NASA hopes to dramatically increase the fuel efficiency of future aircraft thanks to ideas validated with increasingly complex subscale, experimental, remotely piloted aircraft at the agency's Armstrong Flight Research Center in California.
Flights are scheduled to resume this summer on the flying wing-shaped Primary Research Aerodynamic Design to Lower Drag, or Prandtl-D No.3. The project features a new wing design method and a twist. If the concept continues to prove its value, it could forward NASA's research goals to prove technologies leading to significant fuel economy and emissions reduction.
Research performed with a series of remotely controlled-subscale Prandtl-D models over the past three years confirms that the bell-shaped spanloading method generates proverse yaw. Proverse yaw is thrust, rather than drag, at the wingtips and makes the aircraft's tail unnecessary because of the design and not because of the need for electronic controls. The result is greater efficiency and the potential to reimagine airplane design.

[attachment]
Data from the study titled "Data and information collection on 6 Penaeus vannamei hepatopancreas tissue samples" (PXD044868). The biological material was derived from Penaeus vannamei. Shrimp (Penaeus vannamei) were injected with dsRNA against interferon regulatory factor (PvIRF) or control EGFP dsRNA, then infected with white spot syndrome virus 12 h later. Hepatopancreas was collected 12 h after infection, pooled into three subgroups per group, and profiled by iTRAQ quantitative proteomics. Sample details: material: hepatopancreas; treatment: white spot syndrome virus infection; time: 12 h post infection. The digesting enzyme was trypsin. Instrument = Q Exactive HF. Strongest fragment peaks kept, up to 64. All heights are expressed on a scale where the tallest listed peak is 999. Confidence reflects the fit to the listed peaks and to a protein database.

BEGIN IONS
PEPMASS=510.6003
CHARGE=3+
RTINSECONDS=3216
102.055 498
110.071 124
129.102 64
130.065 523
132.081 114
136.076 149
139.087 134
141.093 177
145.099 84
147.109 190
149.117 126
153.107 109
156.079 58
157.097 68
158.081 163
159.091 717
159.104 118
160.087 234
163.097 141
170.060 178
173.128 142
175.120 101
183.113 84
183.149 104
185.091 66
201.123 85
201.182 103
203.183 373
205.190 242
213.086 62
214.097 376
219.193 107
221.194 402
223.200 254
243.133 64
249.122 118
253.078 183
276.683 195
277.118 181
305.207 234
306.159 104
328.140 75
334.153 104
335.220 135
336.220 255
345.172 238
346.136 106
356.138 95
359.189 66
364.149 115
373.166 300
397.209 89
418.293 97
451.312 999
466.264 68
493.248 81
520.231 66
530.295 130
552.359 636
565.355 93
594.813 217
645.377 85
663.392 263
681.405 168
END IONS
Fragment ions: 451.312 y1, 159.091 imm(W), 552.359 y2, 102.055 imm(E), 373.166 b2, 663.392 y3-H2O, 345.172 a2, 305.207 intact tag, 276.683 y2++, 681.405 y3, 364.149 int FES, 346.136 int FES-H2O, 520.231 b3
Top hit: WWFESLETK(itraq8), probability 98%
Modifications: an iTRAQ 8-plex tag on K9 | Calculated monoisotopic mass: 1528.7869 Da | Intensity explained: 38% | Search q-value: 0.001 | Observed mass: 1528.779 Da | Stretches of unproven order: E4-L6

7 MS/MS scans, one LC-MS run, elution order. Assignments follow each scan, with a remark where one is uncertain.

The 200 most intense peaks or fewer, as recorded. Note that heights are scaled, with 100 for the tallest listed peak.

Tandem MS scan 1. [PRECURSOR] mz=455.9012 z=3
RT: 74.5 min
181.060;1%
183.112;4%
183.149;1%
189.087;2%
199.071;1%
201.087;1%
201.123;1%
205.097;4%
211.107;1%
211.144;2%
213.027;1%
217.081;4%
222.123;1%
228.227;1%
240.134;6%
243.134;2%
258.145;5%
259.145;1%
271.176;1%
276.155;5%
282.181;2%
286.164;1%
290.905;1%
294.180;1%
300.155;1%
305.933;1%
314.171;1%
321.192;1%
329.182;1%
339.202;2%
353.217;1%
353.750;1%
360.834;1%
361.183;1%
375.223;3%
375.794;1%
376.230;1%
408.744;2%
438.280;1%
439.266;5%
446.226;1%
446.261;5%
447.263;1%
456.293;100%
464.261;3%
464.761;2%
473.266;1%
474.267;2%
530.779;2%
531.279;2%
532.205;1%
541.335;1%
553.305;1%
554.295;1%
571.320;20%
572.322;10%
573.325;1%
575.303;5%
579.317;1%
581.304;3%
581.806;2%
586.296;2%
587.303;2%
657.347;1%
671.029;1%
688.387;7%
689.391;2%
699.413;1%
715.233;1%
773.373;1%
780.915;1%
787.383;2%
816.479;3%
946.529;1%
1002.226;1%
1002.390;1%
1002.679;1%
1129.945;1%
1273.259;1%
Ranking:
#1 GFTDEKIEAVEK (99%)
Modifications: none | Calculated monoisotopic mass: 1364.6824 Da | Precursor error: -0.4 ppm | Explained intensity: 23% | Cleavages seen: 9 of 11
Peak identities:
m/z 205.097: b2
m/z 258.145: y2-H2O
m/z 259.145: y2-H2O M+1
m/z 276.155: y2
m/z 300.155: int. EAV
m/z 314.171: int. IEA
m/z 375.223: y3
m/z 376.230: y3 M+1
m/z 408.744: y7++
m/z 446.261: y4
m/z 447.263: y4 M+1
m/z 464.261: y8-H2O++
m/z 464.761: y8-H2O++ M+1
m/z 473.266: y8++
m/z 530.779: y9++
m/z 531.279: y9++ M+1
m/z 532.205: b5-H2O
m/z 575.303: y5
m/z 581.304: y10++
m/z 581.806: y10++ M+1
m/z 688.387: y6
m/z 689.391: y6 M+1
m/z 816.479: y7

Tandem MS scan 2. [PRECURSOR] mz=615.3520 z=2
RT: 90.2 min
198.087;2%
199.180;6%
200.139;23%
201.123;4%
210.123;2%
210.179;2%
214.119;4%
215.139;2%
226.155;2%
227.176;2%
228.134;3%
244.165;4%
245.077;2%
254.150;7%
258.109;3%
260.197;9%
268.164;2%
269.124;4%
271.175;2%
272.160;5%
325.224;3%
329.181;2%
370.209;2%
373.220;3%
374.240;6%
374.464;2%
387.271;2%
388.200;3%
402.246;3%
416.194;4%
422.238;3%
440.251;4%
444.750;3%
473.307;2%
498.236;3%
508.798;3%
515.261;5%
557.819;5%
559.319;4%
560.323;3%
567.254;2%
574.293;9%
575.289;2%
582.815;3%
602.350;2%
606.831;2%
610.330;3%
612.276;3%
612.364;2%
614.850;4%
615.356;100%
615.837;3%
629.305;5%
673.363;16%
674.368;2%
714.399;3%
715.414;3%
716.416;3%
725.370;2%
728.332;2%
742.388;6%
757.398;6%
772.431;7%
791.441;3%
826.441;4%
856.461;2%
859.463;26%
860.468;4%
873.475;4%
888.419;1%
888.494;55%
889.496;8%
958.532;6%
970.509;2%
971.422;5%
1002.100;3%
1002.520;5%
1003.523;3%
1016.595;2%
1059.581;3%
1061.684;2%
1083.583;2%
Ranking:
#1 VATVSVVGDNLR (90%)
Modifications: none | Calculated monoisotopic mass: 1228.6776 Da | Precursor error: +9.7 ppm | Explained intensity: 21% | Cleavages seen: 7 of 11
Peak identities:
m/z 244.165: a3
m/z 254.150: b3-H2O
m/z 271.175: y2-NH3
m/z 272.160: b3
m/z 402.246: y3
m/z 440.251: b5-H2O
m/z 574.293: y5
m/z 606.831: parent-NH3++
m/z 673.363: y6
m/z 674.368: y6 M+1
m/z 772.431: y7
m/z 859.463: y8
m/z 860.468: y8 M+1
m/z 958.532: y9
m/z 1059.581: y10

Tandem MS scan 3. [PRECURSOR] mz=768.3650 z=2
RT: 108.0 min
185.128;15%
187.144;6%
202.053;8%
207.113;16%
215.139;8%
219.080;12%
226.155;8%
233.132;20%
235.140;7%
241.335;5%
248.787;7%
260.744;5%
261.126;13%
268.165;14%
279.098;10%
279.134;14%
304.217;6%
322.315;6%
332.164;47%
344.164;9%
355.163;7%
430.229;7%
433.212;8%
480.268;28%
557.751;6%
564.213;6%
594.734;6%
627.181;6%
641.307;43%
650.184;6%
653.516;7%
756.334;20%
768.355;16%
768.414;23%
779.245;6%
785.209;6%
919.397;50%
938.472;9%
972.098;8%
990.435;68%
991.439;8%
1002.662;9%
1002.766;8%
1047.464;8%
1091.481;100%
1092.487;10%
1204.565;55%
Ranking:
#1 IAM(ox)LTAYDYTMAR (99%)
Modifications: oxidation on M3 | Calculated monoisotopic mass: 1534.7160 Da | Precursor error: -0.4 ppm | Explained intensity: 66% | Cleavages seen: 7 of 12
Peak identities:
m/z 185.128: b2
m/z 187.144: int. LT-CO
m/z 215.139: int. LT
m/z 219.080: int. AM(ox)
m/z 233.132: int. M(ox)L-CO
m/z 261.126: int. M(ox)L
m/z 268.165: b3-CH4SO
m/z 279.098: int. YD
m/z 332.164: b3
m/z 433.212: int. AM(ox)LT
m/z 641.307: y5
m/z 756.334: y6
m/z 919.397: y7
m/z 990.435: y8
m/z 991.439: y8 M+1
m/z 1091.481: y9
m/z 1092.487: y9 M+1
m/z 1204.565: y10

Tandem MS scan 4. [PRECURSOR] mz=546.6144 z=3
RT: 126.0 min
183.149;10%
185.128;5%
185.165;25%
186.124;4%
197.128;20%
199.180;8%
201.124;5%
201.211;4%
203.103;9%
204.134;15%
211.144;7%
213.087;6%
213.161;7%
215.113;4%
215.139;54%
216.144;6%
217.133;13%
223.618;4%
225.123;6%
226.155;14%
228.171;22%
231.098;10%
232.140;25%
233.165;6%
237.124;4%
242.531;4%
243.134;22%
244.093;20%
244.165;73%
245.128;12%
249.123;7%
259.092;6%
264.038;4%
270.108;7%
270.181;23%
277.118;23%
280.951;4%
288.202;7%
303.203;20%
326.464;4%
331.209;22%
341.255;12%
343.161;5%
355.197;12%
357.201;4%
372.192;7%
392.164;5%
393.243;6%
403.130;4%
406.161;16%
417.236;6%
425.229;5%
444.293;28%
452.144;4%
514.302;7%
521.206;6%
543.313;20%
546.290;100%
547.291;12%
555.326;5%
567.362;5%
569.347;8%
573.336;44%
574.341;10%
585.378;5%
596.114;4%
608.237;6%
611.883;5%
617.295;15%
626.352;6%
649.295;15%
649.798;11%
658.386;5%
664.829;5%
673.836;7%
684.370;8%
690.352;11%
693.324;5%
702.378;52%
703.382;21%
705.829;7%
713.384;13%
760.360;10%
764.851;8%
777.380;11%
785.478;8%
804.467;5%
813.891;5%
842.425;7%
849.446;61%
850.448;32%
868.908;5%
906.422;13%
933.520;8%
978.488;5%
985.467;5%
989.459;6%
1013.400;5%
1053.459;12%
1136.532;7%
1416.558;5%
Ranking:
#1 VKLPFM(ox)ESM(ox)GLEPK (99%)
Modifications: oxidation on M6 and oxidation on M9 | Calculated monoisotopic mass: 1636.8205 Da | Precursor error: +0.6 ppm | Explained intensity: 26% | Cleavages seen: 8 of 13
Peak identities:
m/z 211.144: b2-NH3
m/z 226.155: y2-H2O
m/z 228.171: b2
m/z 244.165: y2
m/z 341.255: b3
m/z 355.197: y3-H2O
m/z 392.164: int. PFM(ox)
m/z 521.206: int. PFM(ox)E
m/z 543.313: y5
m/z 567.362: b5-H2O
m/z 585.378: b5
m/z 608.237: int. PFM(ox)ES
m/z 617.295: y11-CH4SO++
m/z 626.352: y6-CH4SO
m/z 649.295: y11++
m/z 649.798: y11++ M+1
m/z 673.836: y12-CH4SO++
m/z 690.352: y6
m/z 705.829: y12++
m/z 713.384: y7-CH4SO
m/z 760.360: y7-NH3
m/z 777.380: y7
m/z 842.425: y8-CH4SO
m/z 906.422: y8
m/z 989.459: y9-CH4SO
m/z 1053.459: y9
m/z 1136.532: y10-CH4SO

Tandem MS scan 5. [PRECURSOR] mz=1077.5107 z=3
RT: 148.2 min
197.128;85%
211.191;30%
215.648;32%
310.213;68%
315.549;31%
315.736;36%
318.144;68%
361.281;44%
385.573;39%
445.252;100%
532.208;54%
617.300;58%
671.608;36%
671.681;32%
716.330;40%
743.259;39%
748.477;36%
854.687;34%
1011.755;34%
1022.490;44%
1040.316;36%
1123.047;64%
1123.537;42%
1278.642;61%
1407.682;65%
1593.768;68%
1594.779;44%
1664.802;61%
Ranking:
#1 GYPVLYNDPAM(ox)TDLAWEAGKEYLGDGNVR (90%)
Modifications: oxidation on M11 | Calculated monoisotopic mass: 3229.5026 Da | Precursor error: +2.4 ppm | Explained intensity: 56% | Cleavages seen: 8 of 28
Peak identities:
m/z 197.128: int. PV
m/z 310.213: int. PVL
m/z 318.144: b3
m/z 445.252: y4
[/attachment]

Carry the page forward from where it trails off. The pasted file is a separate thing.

Researchers, industry and academia can learn how wing twist and a radically different bell-shaped spanloading – the load distribution over the wing's span – could lead to a substantial reduction in drag detailed in a technical paper released in March. The NASA technical publication is entitled, "On Wings of the Minimum Induced Drag: Spanload Implications for Aircraft and Birds," NASA/TP – 2016-219072.
The Prandtl-D wing, which is the foundation of the experiment, will reduce aerodynamic drag by at least 11 percent, according to Al Bowers, NASA Armstrong chief scientist and Prandtl-D project manager. Aircraft that use the Prandtl-D configuration without a traditional fuselage and tail could see fuel efficiency gains of more than three times that, or divide gains to obtain increased speed or range using the same amount of fuel, Bowers said.